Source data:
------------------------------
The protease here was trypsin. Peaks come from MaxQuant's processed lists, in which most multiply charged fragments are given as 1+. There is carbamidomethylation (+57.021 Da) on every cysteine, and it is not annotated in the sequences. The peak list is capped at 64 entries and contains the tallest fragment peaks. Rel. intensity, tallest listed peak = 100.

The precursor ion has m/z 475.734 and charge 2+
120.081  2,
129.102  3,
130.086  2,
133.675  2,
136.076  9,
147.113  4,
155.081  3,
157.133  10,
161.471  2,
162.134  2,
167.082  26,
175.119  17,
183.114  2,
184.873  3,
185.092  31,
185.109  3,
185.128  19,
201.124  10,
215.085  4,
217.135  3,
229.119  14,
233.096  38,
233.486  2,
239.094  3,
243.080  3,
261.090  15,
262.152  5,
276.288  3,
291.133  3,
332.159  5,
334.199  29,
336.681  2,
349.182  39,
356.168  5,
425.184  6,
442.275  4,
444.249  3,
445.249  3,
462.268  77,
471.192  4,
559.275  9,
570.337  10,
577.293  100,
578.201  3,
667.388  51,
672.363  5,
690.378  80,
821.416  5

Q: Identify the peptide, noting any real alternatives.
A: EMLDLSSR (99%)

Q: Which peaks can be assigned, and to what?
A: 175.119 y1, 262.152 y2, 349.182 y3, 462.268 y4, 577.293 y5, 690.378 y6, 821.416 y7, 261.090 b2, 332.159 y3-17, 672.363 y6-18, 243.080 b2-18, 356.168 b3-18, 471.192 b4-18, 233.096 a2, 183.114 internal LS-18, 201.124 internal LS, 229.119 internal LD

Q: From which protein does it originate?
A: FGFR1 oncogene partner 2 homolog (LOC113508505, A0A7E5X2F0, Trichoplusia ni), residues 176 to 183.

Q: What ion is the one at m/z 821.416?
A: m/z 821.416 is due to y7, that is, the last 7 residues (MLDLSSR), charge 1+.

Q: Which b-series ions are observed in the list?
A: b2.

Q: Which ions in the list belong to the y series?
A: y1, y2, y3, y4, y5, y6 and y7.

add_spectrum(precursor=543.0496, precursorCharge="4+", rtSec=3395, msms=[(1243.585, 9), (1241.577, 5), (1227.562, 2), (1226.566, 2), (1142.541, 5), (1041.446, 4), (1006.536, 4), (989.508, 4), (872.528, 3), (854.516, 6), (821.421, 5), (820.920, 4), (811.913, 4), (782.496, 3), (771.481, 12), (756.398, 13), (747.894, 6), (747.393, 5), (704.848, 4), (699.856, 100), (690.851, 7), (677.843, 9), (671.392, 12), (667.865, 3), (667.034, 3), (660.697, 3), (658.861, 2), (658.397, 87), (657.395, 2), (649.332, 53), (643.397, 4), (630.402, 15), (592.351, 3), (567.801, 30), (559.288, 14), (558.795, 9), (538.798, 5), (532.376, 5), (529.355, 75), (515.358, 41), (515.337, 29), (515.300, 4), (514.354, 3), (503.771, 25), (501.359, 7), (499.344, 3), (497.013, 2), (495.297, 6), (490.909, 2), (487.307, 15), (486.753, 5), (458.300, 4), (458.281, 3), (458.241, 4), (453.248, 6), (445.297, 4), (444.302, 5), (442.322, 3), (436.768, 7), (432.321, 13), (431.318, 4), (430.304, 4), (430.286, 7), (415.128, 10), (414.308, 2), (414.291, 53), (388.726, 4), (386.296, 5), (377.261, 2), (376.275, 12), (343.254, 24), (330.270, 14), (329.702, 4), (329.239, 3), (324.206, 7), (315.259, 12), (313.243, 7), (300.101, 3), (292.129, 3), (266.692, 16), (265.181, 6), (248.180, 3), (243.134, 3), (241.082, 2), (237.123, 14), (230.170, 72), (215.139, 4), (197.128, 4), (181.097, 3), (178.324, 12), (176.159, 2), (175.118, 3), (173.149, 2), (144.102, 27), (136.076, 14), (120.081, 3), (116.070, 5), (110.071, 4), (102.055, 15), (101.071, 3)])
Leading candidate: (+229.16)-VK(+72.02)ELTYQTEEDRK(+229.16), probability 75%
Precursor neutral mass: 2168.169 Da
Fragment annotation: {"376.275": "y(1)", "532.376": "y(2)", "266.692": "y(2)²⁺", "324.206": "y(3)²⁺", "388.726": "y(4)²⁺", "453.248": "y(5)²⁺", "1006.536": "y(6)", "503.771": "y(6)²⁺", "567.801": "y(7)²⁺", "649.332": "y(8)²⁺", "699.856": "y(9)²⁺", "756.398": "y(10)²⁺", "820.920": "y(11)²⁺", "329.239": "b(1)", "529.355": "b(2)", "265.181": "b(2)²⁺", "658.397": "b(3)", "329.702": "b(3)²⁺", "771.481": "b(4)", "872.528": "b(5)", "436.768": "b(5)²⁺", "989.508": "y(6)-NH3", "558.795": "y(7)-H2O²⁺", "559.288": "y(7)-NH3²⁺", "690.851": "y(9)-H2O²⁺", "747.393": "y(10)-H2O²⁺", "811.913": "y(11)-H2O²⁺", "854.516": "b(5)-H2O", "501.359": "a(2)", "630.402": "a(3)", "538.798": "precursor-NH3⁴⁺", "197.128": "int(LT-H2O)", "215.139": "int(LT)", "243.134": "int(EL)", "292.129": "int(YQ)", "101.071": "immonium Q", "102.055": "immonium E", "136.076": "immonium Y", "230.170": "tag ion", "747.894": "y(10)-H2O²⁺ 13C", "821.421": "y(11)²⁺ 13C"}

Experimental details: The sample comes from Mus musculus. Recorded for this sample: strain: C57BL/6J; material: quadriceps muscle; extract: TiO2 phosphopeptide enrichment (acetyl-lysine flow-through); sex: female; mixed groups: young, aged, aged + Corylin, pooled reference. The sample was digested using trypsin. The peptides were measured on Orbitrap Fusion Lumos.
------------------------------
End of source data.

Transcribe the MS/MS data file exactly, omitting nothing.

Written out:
The protease here was trypsin. Peaks come from MaxQuant's processed lists, in which most multiply charged fragments are given as 1+. There is carbamidomethylation (+57.021 Da) on every cysteine, and it is not annotated in the sequences. The peak list is capped at 64 entries and contains the tallest fragment peaks. Rel. intensity, tallest listed peak = 100.

The precursor ion has m/z 475.734 and charge 2+
120.081  2,
129.102  3,
130.086  2,
133.675  2,
136.076  9,
147.113  4,
155.081  3,
157.133  10,
161.471  2,
162.134  2,
167.082  26,
175.119  17,
183.114  2,
184.873  3,
185.092  31,
185.109  3,
185.128  19,
201.124  10,
215.085  4,
217.135  3,
229.119  14,
233.096  38,
233.486  2,
239.094  3,
243.080  3,
261.090  15,
262.152  5,
276.288  3,
291.133  3,
332.159  5,
334.199  29,
336.681  2,
349.182  39,
356.168  5,
425.184  6,
442.275  4,
444.249  3,
445.249  3,
462.268  77,
471.192  4,
559.275  9,
570.337  10,
577.293  100,
578.201  3,
667.388  51,
672.363  5,
690.378  80,
821.416  5

Q: Identify the peptide, noting any real alternatives.
A: EMLDLSSR (99%)

Q: Which peaks can be assigned, and to what?
A: 175.119 y1, 262.152 y2, 349.182 y3, 462.268 y4, 577.293 y5, 690.378 y6, 821.416 y7, 261.090 b2, 332.159 y3-17, 672.363 y6-18, 243.080 b2-18, 356.168 b3-18, 471.192 b4-18, 233.096 a2, 183.114 internal LS-18, 201.124 internal LS, 229.119 internal LD

Q: From which protein does it originate?
A: FGFR1 oncogene partner 2 homolog (LOC113508505, A0A7E5X2F0, Trichoplusia ni), residues 176 to 183.

Q: What ion is the one at m/z 821.416?
A: m/z 821.416 is due to y7, that is, the last 7 residues (MLDLSSR), charge 1+.

Q: Which b-series ions are observed in the list?
A: b2.

Q: Which ions in the list belong to the y series?
A: y1, y2, y3, y4, y5, y6 and y7.

add_spectrum(precursor=543.0496, precursorCharge="4+", rtSec=3395, msms=[(1243.585, 9), (1241.577, 5), (1227.562, 2), (1226.566, 2), (1142.541, 5), (1041.446, 4), (1006.536, 4), (989.508, 4), (872.528, 3), (854.516, 6), (821.421, 5), (820.920, 4), (811.913, 4), (782.496, 3), (771.481, 12), (756.398, 13), (747.894, 6), (747.393, 5), (704.848, 4), (699.856, 100), (690.851, 7), (677.843, 9), (671.392, 12), (667.865, 3), (667.034, 3), (660.697, 3), (658.861, 2), (658.397, 87), (657.395, 2), (649.332, 53), (643.397, 4), (630.402, 15), (592.351, 3), (567.801, 30), (559.288, 14), (558.795, 9), (538.798, 5), (532.376, 5), (529.355, 75), (515.358, 41), (515.337, 29), (515.300, 4), (514.354, 3), (503.771, 25), (501.359, 7), (499.344, 3), (497.013, 2), (495.297, 6), (490.909, 2), (487.307, 15), (486.753, 5), (458.300, 4), (458.281, 3), (458.241, 4), (453.248, 6), (445.297, 4), (444.302, 5), (442.322, 3), (436.768, 7), (432.321, 13), (431.318, 4), (430.304, 4), (430.286, 7), (415.128, 10), (414.308, 2), (414.291, 53), (388.726, 4), (386.296, 5), (377.261, 2), (376.275, 12), (343.254, 24), (330.270, 14), (329.702, 4), (329.239, 3), (324.206, 7), (315.259, 12), (313.243, 7), (300.101, 3), (292.129, 3), (266.692, 16), (265.181, 6), (248.180, 3), (243.134, 3), (241.082, 2), (237.123, 14), (230.170, 72), (215.139, 4), (197.128, 4), (181.097, 3), (178.324, 12), (176.159, 2), (175.118, 3), (173.149, 2), (144.102, 27), (136.076, 14), (120.081, 3), (116.070, 5), (110.071, 4), (102.055, 15), (101.071, 3)])
Leading candidate: (+229.16)-VK(+72.02)ELTYQTEEDRK(+229.16), probability 75%
Precursor neutral mass: 2168.169 Da
Fragment annotation: {"376.275": "y(1)", "532.376": "y(2)", "266.692": "y(2)²⁺", "324.206": "y(3)²⁺", "388.726": "y(4)²⁺", "453.248": "y(5)²⁺", "1006.536": "y(6)", "503.771": "y(6)²⁺", "567.801": "y(7)²⁺", "649.332": "y(8)²⁺", "699.856": "y(9)²⁺", "756.398": "y(10)²⁺", "820.920": "y(11)²⁺", "329.239": "b(1)", "529.355": "b(2)", "265.181": "b(2)²⁺", "658.397": "b(3)", "329.702": "b(3)²⁺", "771.481": "b(4)", "872.528": "b(5)", "436.768": "b(5)²⁺", "989.508": "y(6)-NH3", "558.795": "y(7)-H2O²⁺", "559.288": "y(7)-NH3²⁺", "690.851": "y(9)-H2O²⁺", "747.393": "y(10)-H2O²⁺", "811.913": "y(11)-H2O²⁺", "854.516": "b(5)-H2O", "501.359": "a(2)", "630.402": "a(3)", "538.798": "precursor-NH3⁴⁺", "197.128": "int(LT-H2O)", "215.139": "int(LT)", "243.134": "int(EL)", "292.129": "int(YQ)", "101.071": "immonium Q", "102.055": "immonium E", "136.076": "immonium Y", "230.170": "tag ion", "747.894": "y(10)-H2O²⁺ 13C", "821.421": "y(11)²⁺ 13C"}

Experimental details: The sample comes from Mus musculus. Recorded for this sample: strain: C57BL/6J; material: quadriceps muscle; extract: TiO2 phosphopeptide enrichment (acetyl-lysine flow-through); sex: female; mixed groups: young, aged, aged + Corylin, pooled reference. The sample was digested using trypsin. The peptides were measured on Orbitrap Fusion Lumos.